Behind The Photo – Stolen BMX’s John Hicks Advert

Back in August of this year Dave Wooten from Stolen BMX emailed to ask if I could shoot a photo of one of his flow team riders John Hicks for their 2011 product catalog. I’ve always been a fan of John and was stoked to get the chance to shoot with him. John took a bus from where he lives in North Long Beach and I pedaled just a few blocks from my house to meet him behind the LBC Courthouse where he already knew what trick he wanted to do.

It was a fairly quick setup for me—two flashes and a low fisheye angle. I set up the more powerful Quantum Q flash to my left just behind my shoulder to make sure John’s face and the side of his bike were properly lit. I put it as close to the action as possible to help eliminate as much motion blur as possible. Then I put my smaller Vivitar 285 flash on the other side of the handrail in the grass, kind of over my right shoulder, to act as an additional fill light.

John had to hop onto the white concrete block before jumping over the handrail and landing in the grass. He jumped over the rail once or twice, then he did a straight barspin over the rail a few times, and then he did a 180 over the rail a few times; all as feelers for the 180 barspin that he ultimately wanted to do.

After the first straight jump I noticed a little more motion blur in the image than I cared for, so I bumped up my ISO from 100 to 125 to compensate for bumping up my shutter speed from 1/400 to 1/500. From the test shots I did on his feeler runs I was able to set up and compose the perfect shot and watch for how he throws his barspins. By the time he attempted the 180 barspin (and pulled it on the first try) I nailed the photo exactly how I wanted it.

The image was used as the closing double page spread in Stolen’s 2011 product catalog (embedded at the bottom of this post), and more recently it was used as a full-page ad in Ride BMX Magazine.

Below is all the information about the photo and the equipment used, as well as some explanations about how I processed the image in Photoshop CS4.

Photo Information:
August 19, 2010
Location: Long Beach Courthouse – Long Beach, CA
Camera: Canon 5D MKII
Lens: Canon 15mm
Camera Settings:
ISO 125
Flashes: Quantum Q Flash with Turbo 400 w/s battery pack (set to roughly -1/4 power) & Vivitar 285 set to 1/4 power
Transmitter: Pocket Wizard MiniTT1
Receivers: Pocket Wizard Receiver
Light Stands: Random, inexpensive tripods.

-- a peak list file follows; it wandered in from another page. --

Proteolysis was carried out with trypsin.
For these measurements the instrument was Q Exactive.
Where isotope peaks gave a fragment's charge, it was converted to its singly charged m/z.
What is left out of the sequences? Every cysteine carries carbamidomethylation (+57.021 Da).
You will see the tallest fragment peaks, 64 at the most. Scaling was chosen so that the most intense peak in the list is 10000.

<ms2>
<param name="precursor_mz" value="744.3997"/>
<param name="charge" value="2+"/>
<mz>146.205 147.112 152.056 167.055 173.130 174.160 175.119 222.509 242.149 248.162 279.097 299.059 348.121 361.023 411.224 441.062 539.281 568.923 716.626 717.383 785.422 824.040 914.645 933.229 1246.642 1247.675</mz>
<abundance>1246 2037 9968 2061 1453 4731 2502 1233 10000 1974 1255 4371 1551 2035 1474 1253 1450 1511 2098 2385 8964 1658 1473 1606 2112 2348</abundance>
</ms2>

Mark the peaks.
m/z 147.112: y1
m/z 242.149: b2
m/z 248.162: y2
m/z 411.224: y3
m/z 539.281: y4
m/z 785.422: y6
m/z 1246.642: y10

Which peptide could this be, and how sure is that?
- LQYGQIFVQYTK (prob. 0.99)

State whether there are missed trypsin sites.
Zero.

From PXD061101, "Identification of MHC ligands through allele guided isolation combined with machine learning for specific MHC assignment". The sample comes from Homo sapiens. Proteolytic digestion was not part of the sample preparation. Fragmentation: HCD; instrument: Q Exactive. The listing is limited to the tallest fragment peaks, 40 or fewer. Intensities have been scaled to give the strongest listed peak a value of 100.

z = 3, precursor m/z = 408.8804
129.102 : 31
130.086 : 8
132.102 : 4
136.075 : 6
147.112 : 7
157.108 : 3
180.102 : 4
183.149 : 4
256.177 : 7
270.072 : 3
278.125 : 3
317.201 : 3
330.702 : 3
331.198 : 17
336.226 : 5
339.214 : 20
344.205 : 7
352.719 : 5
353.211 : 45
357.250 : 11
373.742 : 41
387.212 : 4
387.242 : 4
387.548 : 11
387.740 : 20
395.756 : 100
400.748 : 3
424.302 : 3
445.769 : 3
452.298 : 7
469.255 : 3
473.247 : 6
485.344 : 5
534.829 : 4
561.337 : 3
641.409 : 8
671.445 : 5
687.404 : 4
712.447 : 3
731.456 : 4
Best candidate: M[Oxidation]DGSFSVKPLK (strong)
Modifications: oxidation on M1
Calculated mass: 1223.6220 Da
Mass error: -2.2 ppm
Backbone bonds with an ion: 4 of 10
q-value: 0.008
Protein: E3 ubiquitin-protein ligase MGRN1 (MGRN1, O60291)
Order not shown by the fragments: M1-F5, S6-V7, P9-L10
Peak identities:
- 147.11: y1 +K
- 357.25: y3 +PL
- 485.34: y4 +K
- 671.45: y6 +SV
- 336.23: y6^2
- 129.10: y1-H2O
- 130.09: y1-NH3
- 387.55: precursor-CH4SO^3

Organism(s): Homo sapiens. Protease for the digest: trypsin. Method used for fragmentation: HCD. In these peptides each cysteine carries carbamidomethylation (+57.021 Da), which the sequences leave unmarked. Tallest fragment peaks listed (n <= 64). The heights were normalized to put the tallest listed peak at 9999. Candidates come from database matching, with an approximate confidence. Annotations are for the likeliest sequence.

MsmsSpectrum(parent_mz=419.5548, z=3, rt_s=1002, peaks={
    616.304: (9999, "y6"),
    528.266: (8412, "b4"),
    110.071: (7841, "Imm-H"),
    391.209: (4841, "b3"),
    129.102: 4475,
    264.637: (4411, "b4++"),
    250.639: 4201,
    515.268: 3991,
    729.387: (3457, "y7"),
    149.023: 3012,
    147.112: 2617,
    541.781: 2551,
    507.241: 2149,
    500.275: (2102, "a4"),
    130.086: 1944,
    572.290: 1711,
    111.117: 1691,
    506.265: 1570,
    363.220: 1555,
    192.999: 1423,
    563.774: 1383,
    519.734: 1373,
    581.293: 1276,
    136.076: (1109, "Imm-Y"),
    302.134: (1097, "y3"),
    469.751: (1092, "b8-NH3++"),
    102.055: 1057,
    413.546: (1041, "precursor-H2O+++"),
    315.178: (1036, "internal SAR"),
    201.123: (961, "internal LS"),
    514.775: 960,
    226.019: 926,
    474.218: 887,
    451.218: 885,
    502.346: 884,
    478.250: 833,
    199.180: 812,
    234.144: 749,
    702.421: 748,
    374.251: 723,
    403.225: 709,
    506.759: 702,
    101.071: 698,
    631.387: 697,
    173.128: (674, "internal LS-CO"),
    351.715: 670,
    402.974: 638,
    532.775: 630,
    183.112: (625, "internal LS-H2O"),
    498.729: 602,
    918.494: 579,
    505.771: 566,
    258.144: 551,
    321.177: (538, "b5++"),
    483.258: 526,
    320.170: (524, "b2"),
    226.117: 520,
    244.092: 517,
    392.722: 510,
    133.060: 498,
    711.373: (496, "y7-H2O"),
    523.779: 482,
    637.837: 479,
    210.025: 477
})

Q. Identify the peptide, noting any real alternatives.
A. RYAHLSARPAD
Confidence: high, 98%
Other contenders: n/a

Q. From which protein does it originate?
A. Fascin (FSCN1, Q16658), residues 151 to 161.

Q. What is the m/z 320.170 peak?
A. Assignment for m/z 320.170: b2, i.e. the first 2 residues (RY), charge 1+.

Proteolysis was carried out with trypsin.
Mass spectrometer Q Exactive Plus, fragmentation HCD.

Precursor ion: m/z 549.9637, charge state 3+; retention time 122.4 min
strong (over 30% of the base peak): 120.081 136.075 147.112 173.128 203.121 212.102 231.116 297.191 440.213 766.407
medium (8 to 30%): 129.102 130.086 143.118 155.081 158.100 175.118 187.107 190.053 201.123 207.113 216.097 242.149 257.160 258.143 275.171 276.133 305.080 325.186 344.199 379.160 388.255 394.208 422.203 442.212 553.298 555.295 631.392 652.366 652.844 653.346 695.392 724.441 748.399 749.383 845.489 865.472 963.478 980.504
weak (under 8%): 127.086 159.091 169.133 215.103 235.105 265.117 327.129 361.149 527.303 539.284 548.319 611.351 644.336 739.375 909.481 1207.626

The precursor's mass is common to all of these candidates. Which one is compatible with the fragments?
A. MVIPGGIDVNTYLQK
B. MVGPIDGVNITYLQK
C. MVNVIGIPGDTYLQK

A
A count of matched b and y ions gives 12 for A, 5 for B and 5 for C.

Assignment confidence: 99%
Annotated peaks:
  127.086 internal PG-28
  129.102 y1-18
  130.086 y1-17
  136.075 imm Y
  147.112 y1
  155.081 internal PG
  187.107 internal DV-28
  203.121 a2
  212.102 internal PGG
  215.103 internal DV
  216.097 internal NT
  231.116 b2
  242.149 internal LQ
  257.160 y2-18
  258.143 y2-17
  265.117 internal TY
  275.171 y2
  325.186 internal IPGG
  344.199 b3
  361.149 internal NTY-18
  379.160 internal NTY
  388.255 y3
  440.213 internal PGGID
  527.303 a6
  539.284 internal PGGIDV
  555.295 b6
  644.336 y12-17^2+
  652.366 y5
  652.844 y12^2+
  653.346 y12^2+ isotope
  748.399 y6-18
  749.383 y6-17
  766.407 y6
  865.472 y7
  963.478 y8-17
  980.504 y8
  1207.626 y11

One of John's first feeler runs, throwing the bars as a warm up. Click to enlarge.

John Hicks Stolen BMX Ad

The final, edited image that was submitted to Stolen. Click to enlarge.

Since John was wearing a white shirt that got a little overexposed I dropped the exposure a half stop and bumped up the recovery by 30 in the Photoshop CS4 RAW settings menu. By doing those to things, it made my dark areas a little too dark, so I added some fill light. Then, to get the blacks more rich, I bumped those up to 10. To dial in the brightness and contrast, I moved the brightness down to 20 and the contrast up to 60. Moving the clarity level to 25 and the saturation level to 10 is something I do on every one of my images. It’s kind of my personal “stock” setting.

In the Detail area I set the image to my other “stock” settings that I process all of my images with—125 on the amount of sharpening, and 50 on the luminance noise reduction.

In the Lens Correction area of the RAW processor I moved the “fix red” slider to -20 to remove some of the chromatic aberrations from around the edge of John’s shirt and handlebars.

John Hicks Stolen BMX Ad

Detail of the photo, blown up to 100%. Click to enlarge.

This photo was really straight forward in its creation and processing. After processing the RAW file, the only things I had to do to finish off the image were change the file from RGB to CMYK color mode and save it as a TIFF before sending the photo over to Stolen for use in their catalog and advertisement.

John Hicks Stolen BMX Ad

Stolen's finished magazine ad.

And finally, here is Stolen’s catalog that the photo was in…

2 thoughts on “Behind The Photo – Stolen BMX’s John Hicks Advert

  1. Noah

    Great article.

    I’m hoping this is going to be a regular topic because I’d like to learn how to use multiple flashes and possibly do some BMX photography in the future.

  2. Bryce Packham

    How in the Sam Hill did you sync a 5D MKII at 1/500??

    Unless… you knew you didn’t need to sync the bottom half of the frame so only the top half is actually being lit by the flashes? Well played sir…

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